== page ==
The Church of England should consider paying reparations for its role in the slave trade, the Archbishop of Canterbury has said.
His comments came after acts of remembrance commemorating the bicentenary of the Act of Parliament which brought to an end Britain's role in the transatlantic slave trade.
The statement follows a vote by the Church of England's General Synod last year, to apologise for the Church's part in the slave trade.
The Government however has always resisted offering an apology, for fear of opening itself to claims of reparations.
But Dr Rowan Williams said Anglicans needed to acknowledge that they belonged to an institution partly shaped "by terrible things that our forebears did".
He said the church had to "work at" the question of reparations, but added that the issue was complex and it was unclear who should receive such payments.
The church, which owned slaves on its Caribbean plantations, did not free them until 1833 - 26 years after the abolition of the slave trade in the British empire.
Britain's government paid the church significant compensation for the loss of its slave labour, and Dr Williams said passing on that reparation should now be considered.
The church's missionary arm, the Society for the Propagation of the Faith in Foreign Parts, owned the Codrington plantation in Barbados, where slaves had the word society branded on their chests with red-hot irons.
Dr Williams told BBC Radio 4's Trade Roots programme organisations that received compensation in the 1830s were still "living off the historical legacy" of slavery.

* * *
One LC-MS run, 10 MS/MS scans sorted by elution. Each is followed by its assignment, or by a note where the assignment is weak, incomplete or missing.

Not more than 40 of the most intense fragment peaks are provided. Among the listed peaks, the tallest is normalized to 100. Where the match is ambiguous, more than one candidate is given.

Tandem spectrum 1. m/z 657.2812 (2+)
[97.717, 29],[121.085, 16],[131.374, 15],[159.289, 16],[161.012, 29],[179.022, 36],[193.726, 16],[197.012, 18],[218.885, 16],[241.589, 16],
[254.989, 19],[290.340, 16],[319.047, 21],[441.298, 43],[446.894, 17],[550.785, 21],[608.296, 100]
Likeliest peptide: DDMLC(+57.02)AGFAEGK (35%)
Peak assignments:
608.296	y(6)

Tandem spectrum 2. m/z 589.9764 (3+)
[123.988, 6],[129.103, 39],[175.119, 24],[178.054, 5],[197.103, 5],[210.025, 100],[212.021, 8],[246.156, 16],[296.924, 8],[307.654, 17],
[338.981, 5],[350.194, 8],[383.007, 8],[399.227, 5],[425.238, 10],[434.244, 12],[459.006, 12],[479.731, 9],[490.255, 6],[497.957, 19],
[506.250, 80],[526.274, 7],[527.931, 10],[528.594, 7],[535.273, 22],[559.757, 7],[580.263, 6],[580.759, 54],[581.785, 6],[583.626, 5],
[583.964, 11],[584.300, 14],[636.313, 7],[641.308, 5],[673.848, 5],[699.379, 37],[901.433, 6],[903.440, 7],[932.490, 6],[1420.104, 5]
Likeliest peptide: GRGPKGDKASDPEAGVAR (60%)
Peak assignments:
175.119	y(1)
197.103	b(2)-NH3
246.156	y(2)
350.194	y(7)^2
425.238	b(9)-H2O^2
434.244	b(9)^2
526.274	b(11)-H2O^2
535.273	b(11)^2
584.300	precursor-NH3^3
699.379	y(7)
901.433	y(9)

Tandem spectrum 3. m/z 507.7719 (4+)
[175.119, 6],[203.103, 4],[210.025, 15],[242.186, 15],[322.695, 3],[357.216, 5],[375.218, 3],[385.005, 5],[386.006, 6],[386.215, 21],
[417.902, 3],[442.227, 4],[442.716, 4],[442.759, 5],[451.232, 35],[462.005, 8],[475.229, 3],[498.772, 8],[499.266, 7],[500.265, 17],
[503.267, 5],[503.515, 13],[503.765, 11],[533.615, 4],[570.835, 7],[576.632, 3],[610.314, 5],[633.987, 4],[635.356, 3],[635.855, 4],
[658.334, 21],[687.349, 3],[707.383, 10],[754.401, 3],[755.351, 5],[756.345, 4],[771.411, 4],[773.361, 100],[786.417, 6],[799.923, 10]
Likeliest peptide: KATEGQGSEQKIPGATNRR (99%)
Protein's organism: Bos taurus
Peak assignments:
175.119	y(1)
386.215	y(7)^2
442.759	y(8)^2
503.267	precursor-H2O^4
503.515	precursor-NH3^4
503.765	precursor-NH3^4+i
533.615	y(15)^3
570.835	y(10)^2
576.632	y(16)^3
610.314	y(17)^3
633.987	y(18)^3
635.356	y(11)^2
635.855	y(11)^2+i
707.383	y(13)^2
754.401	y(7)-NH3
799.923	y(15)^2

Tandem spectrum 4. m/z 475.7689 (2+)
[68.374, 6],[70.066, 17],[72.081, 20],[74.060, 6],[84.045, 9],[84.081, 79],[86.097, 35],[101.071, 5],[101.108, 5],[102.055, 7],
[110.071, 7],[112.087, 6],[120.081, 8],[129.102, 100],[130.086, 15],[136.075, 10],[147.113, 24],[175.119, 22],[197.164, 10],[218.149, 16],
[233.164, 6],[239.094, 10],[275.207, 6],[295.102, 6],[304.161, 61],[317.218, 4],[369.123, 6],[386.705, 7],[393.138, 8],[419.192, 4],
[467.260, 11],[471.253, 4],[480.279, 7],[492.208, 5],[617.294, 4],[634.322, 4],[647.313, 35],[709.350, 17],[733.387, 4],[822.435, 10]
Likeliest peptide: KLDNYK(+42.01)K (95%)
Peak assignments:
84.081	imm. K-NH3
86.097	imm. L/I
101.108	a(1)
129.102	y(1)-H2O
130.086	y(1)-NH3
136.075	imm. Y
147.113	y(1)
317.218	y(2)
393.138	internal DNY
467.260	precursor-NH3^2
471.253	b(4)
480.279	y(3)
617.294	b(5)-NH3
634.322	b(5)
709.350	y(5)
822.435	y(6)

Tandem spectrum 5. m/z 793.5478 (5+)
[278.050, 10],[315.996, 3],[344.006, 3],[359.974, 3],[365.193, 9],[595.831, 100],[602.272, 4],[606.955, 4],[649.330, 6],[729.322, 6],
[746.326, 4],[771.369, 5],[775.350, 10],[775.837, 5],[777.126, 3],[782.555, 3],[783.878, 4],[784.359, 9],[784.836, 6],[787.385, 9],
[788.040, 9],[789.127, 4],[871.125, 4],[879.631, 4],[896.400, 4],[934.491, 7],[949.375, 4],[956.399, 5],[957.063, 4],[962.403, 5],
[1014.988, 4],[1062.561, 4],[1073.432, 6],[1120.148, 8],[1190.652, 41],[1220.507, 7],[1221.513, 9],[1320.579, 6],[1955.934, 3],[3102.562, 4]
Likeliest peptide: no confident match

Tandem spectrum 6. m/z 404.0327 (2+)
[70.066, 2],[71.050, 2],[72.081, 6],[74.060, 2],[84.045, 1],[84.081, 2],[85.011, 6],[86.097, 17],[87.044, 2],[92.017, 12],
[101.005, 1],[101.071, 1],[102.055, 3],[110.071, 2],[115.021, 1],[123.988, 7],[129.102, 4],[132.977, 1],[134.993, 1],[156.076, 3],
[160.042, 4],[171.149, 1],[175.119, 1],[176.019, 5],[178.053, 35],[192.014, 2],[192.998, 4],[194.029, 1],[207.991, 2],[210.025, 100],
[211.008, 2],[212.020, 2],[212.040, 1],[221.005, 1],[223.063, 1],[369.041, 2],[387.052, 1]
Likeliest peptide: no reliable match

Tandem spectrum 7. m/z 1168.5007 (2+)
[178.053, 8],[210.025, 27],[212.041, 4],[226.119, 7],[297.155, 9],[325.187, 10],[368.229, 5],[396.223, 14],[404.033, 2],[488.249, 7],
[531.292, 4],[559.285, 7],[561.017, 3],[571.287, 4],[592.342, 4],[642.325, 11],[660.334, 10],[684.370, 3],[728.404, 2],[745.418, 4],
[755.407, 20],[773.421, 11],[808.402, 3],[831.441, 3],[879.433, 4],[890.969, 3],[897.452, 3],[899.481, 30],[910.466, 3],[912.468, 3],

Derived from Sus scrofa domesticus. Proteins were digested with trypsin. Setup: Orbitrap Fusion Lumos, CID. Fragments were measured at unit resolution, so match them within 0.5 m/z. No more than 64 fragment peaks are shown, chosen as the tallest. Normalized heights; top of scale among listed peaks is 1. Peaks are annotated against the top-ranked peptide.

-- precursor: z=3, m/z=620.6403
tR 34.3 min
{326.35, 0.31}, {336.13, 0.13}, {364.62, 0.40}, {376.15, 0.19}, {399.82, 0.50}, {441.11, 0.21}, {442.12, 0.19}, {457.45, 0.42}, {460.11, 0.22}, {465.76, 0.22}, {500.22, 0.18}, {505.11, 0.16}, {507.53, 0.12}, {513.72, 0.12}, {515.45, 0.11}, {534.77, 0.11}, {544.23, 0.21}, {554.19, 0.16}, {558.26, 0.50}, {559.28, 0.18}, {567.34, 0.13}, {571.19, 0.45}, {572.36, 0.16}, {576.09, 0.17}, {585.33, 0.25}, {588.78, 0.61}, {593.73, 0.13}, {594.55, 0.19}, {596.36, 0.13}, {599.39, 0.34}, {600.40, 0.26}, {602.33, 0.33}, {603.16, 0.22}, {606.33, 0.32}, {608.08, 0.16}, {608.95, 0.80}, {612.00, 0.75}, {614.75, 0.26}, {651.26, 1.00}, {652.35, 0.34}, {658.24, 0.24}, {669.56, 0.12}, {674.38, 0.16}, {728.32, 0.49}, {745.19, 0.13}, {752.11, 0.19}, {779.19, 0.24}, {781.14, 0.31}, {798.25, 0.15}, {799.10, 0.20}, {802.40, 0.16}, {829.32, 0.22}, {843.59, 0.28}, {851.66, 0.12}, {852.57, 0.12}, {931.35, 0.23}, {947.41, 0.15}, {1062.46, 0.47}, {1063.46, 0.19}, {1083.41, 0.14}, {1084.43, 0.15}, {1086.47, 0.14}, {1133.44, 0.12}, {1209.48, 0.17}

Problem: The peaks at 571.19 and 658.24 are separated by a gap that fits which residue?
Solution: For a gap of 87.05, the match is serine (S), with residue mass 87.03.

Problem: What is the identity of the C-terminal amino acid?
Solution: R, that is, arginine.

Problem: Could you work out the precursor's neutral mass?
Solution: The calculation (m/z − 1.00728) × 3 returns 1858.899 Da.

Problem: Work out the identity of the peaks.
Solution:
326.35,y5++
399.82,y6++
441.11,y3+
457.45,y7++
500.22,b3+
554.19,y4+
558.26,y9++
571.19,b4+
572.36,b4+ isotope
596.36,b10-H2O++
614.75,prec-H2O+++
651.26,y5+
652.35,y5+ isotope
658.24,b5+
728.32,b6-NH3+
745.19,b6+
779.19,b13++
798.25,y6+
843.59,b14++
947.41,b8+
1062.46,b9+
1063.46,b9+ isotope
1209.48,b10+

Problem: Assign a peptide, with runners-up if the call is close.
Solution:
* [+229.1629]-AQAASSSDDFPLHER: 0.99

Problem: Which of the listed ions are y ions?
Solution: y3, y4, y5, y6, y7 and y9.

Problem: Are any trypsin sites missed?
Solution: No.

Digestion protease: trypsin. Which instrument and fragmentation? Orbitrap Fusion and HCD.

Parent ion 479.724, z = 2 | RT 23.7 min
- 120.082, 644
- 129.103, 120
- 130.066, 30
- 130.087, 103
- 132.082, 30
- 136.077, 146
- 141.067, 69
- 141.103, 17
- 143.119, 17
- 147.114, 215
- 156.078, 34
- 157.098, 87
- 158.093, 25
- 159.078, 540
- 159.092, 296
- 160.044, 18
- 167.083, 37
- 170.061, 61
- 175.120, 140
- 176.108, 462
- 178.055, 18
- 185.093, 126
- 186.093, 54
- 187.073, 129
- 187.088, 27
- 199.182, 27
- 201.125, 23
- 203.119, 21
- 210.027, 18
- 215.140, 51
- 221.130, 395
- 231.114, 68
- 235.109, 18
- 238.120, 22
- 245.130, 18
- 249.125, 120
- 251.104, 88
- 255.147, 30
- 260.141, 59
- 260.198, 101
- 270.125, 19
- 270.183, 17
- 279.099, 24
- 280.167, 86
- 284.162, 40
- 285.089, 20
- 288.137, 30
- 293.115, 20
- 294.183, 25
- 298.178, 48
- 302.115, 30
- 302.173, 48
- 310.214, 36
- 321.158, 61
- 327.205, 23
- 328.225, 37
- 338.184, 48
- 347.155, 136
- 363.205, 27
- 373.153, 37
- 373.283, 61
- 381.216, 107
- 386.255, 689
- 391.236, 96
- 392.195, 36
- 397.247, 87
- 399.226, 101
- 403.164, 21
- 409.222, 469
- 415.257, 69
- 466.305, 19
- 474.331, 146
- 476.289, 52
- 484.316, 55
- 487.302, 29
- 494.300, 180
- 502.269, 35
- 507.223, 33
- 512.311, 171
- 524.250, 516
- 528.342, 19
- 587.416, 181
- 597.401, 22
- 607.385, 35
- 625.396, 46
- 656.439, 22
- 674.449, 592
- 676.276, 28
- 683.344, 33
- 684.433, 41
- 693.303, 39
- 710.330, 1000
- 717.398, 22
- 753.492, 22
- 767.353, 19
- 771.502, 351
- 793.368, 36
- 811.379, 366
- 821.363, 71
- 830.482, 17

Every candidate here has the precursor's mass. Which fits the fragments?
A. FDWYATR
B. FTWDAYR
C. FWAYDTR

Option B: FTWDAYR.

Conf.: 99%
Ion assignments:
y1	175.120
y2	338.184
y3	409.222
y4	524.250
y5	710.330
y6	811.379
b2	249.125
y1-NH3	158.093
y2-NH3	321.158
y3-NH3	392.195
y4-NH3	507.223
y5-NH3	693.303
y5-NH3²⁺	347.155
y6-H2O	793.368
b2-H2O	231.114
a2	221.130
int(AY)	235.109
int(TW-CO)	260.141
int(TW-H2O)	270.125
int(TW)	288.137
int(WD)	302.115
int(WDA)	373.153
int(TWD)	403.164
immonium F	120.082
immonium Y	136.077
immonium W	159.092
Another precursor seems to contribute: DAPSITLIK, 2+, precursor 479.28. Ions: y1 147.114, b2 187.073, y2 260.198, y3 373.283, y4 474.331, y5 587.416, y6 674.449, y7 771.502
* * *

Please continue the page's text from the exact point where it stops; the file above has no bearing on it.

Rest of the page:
However, he added: "While it sounds simple to say ... we should pass on the reparation that was received, exactly to whom?
"Exactly where does it go? And exactly how does it differ from the various ways in which we try to interact now with the effects of that in terms of aid and development and so forth?
"So I haven't got a quick solution to that. I think we need to be asking the question and working at it. That, I think, we're beginning to do."
His comments - a day after the 200th anniversary of the advent of UK legislation abolishing the slave trade - could be seen as a challenge to other institutions that profited from slave labour, such as banks, universities and galleries, to consider paying reparations suggests the BBC.
London Mayor Ken Livingstone has offered an apology for the capital's role in the slave trade, and at the weekend the Archbishop of York, Dr John Sentamu has called on Britain to make a formal apology.
Last week the leader of the World Council of Churches - which brings together Christians from many of the world's major denominations and traditions - asked Prime Minister Tony Blair to change his mind and make an apology for Britain's involvement in the slave trade.
Yesterday, the prime minister, Tony Blair, said the UK's role was a "matter of deep sorrow and regret". However, his statement fell short of demands from campaigners.